Here are some simple strategies to help grain and livestock producers trim costs. Little costs add up. Combining a few of these could make a big difference

We have all heard that a penny saved is a penny earned, but in today’s farming climate of ever-fluctuating input costs and grain and livestock prices, pennies are hard to earn and save. Here are some strategies to deal with higher farming costs for both grain and livestock farmers.


1. Consider increasing on farm storage, which would allow you to buy inputs when they are cheaper in off-peak season and store until needed. Once the initial expense of putting up extra storage is covered, you will be able to take advantage of savings in future years. In addition, any new storage would be capital, so it would be written off over the future years, giving you additional tax saving opportunities.

2. Save labour and fuel by using the most efficient tractor possible with your seeder. If you have a tractor that could easily pull a larger seeder, consider increasing the size of the seeder. For example, if you change from a 40-foot seeder to a 60-foot seeder using the same tractor and a bit more fuel, you will cover more acres per hour, reducing your per-acre fuel and labour costs.

3. Utilize new technologies such as GPS guidance and variable rate application. With GPS-guided autosteer, you will limit overlap, which can significantly reduce your costs — not only of product applied but also time and labour to do the work. Variable rate application, based on soil tests and yield maps, can increase the return from your input dollars.

4. Conduct soil tests to ensure that the fertilizer application is optimal for each field and only applied where necessary.

5. If possible, use zero till to cut down passes to save fuel and labour costs.

6. If you are only swathing because you do not have a straight cut header, you should consider buying one to cut out one pass.

7. Join up with a group of farmers to see if it is possible to get a bulk deal on fertilizer from different sources. A group of Alberta Hutterites and farmers used this strategy to import fertilizer directly from Russia, by getting enough orders to fill a ship. (This was reported in the Western producer.)

8. Only go to town when necessary and combine journeys. Among a group of farmers, alternate the responsibility of going to town and collecting items for each other.

9. Take advantage of seed technology. Seed with the latest in disease resistance or herbicide tolerance may cost a little more up front, but it could reduce the need for disease control sprays and will give you lower-cost weed control.

10. Consider spot sprays for weeds or disease. If you have infestations concentrated in just a few areas, target those areas instead of the whole field. Scout the field to ensure that any spraying is absolutely necessary.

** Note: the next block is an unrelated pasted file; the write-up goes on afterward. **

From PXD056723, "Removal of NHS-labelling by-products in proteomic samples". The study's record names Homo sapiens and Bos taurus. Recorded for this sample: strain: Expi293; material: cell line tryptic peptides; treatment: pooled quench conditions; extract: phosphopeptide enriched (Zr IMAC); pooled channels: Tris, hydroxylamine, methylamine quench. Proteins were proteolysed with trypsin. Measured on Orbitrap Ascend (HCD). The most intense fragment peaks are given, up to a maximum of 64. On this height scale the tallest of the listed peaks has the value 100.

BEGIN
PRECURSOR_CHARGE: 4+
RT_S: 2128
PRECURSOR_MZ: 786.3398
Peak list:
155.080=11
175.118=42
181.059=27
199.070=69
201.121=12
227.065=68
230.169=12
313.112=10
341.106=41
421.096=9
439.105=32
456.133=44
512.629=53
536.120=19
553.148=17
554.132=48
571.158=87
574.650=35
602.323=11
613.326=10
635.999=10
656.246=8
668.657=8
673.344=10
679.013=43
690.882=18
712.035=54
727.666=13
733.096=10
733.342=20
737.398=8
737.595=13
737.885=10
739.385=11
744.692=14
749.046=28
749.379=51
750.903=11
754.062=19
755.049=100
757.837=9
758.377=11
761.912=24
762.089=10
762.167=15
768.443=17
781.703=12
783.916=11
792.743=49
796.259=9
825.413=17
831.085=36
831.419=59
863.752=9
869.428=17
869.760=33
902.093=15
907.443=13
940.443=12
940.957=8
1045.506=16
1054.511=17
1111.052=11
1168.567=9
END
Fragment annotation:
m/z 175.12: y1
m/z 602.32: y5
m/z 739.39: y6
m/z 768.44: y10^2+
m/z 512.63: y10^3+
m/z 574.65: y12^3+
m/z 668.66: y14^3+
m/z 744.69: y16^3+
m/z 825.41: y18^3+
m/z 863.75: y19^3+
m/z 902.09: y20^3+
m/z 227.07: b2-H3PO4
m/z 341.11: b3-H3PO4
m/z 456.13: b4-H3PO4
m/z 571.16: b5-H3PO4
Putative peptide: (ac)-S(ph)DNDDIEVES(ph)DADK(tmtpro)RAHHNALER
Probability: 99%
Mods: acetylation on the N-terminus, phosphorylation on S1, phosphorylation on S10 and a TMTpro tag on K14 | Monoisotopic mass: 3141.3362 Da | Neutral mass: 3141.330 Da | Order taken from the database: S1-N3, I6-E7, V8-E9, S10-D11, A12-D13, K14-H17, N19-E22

11. Save on repair and maintenance by deciding whether it is cheaper to run older machinery or buy newer machinery. How much downtime will you have with each option?

12. Buy a seeder with a neighbour to spread out the equipment and labour costs over more acres. Seed one farm first one year and the other farm first the next, with each farmer driving the support vehicle for the other.

13. To stay efficient and become bigger, you must have reliable equipment. Having an old combine that breaks down and results in loss of wheat quality may cost more than buying a newer combine that would be reliable.


1. The longer you can extend grazing season, the less feed you will have to carry to the livestock, thereby the less fuel, labour and wear and tear on equipment. By using swath grazing or bale grazing, the livestock go to the feed.

2. When checking pastures in the summer, use the most fuel-efficient vehicle, such as an ATV. Using an old truck will use more fuel. This suggestion comes from the Samuel Roberts Noble Foundation study:

3. Cut fuel costs by only putting older bales through the bale processor. The livestock will always eat the good bales.

4. Figure out ways to put out a week’s worth of hay all at once. That way you only have to start the tractor once a week to do that job. You could put moveable electric fence around the bales. Or you could rotate the cattle through different paddocks, which can be accessed from the main yard.

5. Calving in late spring when grass is coming would eliminate possible weather-related difficulties, such as having to put calves in hot boxes to prevent freezing after birth.

6. If possible, grazing a neighbour’s stubble fields would give the grain farmer the benefit of the manure, and give the livestock farmer an extended grazing season.

7. Consider sharing equipment. Does it make sense for each neighbour to have his/her own small baler? Or would it make more sense if all the neighbours bought a large baler between them. A large baler could bale faster and be used by each neighbour in rotation.

8. When making hay, double up the windrows with a hay rake or with a side-discharge mower. That way, you can bale two rows simultaneously to save time and fuel.

9. Poor quality hay costs the same to make as good hay.

10. For both grain and livestock, use the want or need principal. Do you want a particular machine because it is the new thing? Or do you really need it?

Karen Cartwright is with BDO Dunwoody LLP in Virden, Man.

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